The Fall of a Stack of Patent Claims in Malaysia
by P. Kandiah (KASS International Sdn Bhd – Malaysia)
SKB Shutters Manufacturing Sdn. Bhd v Seng Kong Shutter Industries Sdn. Bhd. & Anor (FCCA No. 02(f)-97-12-2014) (FC) (26-10-2015)
This article touches on a landmark case in Malaysia as the Judge decides on how dependent claims are to be interpreted if the independent claim on which the dependent claim depends on is declared invalid for lack of novelty or invention step or for any other reason.
In patent practice, it is common to have at least one independent claim followed by at least one or more claims depending on the independent claim. The dependent claim would be interpreted to mean to claim the features claimed in the independent claim and the features in the dependent claims, thus narrowing the scope of protection of the independent claim. Now, how are the dependent claims to be interpreted if the independent claim on which the dependent claim depends on is declared invalid for lack of novelty or invention step or for any other reason? Recently the Federal Court of Malaysia, which is the apex court in Malaysia, had an opportunity to pronounce judgment on this question.
The Federal Court in the case of SKB Shutters Manufacturing Sdn Bhd vs. Seng Kong Shutter Industries & Tan Kooi Lim decided that when an independent claim is found to be invalid due to lack of novelty or lack of inventive step, then all claims dependent on that independent claim are invalid. This decision has far reaching consequences on granted patents in Malaysia.
It appears – pending amendments to the Malaysian Patents Act 1983 – patent applicants may have to reconsider the inclusion of dependent claims, because if the independent claim is found to be invalid, all the dependent claims dependent on the invalid claim will also be invalid. One way to overcome this problem is to include more independent claims. That is, to incorporate the features of the dependent claim with the features of the independent claim. The Malaysian Patents Act and the Patent Regulations do not limit the number of independent claims in a patent and there are no additional filing fees payable in filing the patent application or for filing a request for substantive examination of the patent for additional independent claims.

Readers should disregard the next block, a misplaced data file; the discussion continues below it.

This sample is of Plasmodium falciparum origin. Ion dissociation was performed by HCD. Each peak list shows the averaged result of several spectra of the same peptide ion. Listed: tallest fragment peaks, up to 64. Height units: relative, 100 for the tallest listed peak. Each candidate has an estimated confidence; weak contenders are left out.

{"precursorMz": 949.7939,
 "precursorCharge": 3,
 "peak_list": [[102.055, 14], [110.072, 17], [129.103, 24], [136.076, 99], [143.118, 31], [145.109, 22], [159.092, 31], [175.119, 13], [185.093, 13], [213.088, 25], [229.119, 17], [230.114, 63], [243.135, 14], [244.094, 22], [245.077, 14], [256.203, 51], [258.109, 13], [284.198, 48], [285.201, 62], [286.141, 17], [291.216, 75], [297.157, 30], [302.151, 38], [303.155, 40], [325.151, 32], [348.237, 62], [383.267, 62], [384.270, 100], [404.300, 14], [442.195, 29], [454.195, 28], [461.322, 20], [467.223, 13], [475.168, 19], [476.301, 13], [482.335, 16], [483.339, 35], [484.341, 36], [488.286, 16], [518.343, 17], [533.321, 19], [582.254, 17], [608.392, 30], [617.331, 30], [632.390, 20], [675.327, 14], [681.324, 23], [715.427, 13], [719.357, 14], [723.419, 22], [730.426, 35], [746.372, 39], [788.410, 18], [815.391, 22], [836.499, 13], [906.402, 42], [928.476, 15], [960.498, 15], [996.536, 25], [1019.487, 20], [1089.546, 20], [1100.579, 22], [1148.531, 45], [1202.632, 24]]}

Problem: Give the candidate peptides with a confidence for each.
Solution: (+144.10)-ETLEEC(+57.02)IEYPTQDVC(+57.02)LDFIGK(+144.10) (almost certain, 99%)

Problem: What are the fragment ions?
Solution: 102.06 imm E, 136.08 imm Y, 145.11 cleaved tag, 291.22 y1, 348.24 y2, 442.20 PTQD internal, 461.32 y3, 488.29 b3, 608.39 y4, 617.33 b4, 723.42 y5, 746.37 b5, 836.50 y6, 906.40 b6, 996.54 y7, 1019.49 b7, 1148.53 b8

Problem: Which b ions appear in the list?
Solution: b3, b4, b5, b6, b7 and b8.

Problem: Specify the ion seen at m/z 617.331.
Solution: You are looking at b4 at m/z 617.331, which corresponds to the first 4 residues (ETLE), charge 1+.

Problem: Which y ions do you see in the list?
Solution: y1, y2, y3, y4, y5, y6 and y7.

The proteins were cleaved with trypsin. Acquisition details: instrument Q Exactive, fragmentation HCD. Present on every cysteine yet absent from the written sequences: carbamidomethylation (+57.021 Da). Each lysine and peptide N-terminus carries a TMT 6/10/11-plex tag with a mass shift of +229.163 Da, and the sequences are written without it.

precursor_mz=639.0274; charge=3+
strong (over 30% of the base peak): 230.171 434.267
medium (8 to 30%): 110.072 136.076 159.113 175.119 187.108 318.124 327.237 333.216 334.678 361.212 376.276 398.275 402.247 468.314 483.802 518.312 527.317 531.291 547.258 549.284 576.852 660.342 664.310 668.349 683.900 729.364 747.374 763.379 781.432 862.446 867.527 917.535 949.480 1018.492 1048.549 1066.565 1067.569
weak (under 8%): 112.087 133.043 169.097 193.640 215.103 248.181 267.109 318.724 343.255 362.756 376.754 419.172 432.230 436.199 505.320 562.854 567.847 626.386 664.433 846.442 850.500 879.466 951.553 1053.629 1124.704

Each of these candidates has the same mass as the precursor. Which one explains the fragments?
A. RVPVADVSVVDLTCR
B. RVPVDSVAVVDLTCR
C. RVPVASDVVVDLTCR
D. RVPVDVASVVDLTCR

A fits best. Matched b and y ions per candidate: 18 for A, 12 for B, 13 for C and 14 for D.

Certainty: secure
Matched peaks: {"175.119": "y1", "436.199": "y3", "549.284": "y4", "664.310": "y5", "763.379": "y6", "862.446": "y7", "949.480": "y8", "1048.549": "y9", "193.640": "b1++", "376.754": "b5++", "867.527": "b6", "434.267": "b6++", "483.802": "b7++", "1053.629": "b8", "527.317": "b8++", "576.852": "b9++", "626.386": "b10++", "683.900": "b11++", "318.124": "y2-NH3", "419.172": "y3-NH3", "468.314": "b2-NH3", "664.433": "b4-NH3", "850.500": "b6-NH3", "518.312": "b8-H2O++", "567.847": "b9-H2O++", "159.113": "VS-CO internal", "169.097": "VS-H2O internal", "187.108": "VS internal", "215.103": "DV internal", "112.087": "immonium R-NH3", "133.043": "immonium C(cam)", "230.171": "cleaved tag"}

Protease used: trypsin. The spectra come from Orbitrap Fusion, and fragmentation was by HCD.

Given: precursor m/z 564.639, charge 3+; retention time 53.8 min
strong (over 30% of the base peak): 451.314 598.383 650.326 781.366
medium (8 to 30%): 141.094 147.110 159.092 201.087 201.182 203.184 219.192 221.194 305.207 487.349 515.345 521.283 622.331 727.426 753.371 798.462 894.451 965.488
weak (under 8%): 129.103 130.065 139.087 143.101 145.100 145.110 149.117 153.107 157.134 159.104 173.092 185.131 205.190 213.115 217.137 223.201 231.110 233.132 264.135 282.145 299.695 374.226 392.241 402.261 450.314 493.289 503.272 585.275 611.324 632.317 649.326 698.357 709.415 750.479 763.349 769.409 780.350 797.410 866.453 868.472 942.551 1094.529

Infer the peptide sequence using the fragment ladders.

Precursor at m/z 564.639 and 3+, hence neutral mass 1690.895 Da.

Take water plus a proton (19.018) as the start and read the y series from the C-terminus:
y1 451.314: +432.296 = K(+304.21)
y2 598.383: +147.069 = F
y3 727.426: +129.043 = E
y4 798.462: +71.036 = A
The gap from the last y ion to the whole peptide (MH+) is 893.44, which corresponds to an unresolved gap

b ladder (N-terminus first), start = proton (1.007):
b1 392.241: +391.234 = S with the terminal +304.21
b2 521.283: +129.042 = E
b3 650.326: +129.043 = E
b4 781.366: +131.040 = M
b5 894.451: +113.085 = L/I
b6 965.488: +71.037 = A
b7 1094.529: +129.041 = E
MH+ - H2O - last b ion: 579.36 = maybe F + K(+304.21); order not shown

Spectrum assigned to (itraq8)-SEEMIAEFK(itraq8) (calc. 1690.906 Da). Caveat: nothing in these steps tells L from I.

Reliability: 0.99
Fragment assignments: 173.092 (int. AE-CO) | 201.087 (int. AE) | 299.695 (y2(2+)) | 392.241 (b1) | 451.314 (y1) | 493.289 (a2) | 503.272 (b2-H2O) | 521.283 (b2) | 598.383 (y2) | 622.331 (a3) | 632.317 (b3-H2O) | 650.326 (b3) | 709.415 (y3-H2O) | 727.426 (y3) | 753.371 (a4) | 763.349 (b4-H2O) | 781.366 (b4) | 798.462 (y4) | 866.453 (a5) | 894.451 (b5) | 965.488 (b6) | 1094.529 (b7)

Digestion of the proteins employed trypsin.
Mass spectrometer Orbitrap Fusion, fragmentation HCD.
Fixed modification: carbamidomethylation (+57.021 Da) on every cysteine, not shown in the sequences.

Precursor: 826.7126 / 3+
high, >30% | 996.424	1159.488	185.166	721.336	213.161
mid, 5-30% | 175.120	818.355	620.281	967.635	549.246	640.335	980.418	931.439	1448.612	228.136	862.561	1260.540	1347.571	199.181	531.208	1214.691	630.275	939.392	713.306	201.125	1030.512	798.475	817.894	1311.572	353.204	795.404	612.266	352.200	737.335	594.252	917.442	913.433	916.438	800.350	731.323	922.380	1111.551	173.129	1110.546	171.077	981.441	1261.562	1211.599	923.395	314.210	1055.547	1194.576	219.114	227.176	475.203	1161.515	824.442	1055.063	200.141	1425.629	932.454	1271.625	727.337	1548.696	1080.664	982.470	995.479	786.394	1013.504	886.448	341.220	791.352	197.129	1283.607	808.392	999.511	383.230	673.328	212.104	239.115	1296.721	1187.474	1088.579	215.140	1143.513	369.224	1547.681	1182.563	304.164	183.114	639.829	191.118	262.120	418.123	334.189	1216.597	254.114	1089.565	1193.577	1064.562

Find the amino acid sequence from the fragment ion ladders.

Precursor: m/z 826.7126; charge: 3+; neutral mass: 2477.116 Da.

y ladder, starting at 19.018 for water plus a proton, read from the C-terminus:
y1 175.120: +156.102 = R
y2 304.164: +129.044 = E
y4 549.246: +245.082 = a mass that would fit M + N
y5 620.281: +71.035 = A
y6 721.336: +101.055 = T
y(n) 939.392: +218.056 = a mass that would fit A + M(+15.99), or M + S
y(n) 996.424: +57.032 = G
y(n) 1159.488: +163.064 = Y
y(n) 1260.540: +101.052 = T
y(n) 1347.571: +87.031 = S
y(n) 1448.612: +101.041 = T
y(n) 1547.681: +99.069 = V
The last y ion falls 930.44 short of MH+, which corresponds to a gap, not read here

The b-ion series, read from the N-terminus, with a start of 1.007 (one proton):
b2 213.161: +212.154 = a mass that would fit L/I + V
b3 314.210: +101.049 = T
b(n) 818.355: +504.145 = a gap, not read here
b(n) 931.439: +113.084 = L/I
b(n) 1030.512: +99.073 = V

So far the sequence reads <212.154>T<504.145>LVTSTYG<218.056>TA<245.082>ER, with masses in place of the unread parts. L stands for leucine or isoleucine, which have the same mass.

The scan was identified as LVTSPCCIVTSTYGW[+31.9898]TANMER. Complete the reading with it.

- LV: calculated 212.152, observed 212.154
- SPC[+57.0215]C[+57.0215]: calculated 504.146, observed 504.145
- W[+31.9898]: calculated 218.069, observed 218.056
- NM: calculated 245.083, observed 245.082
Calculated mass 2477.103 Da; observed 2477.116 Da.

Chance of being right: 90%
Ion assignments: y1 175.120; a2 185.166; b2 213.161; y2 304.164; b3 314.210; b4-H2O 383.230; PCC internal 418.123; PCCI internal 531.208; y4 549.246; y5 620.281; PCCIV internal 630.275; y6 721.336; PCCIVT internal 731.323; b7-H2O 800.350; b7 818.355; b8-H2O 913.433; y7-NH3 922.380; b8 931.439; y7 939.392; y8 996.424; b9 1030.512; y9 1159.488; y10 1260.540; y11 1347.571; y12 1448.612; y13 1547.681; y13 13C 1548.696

However, with the inclusion of several independent claims comes the risk of the patent being attacked for lack of unity of invention.
Can the applicant amend the claims of a granted patent or a pending patent application in the light of the SKB Shutters decision of the Federal Court?
Section 79A of the Patents Act 1983, read together with Rule 46A of the Patent Regulations, provides that the Registrar of Patents may, upon a request made by the owner of a patent, amend the description, the claim or claims or the drawings of the patent… for the purpose of correcting a clerical error or an obvious mistake or for any other reason acceptable to the Registrar. The Registrar of Patents has to date not issued any change in practice or issued any guidelines or directions as to whether he would allow changes to the claims where the applicant voluntarily “converts” the dependent claims into independent claims.
Further, the Registrar is not empowered to make an amendment under this section if there are, pending before any Court, proceedings in which the validity of the patent may be put in issue.
Representations are proposed to be made to the Patent Office by patent agents in Malaysia to persuade the Registrar to recommend amendments to the Patents Act 1983 to state that if an independent claim is found to be invalid for lack of novelty or lack of inventive step, then all dependent claims are to be interpreted as including the features of the independent claim and the dependent claim. This exercise to amend the Patents Act and the Patent Regulations will take a few years. In the meantime, patentees and patent applicants should consider whether they should apply to the Registrar to “convert” their dependent claims into independent claims.
Note: The opinion expressed is a personal opinion and should not be considered as the position of the clients of KASS or KASS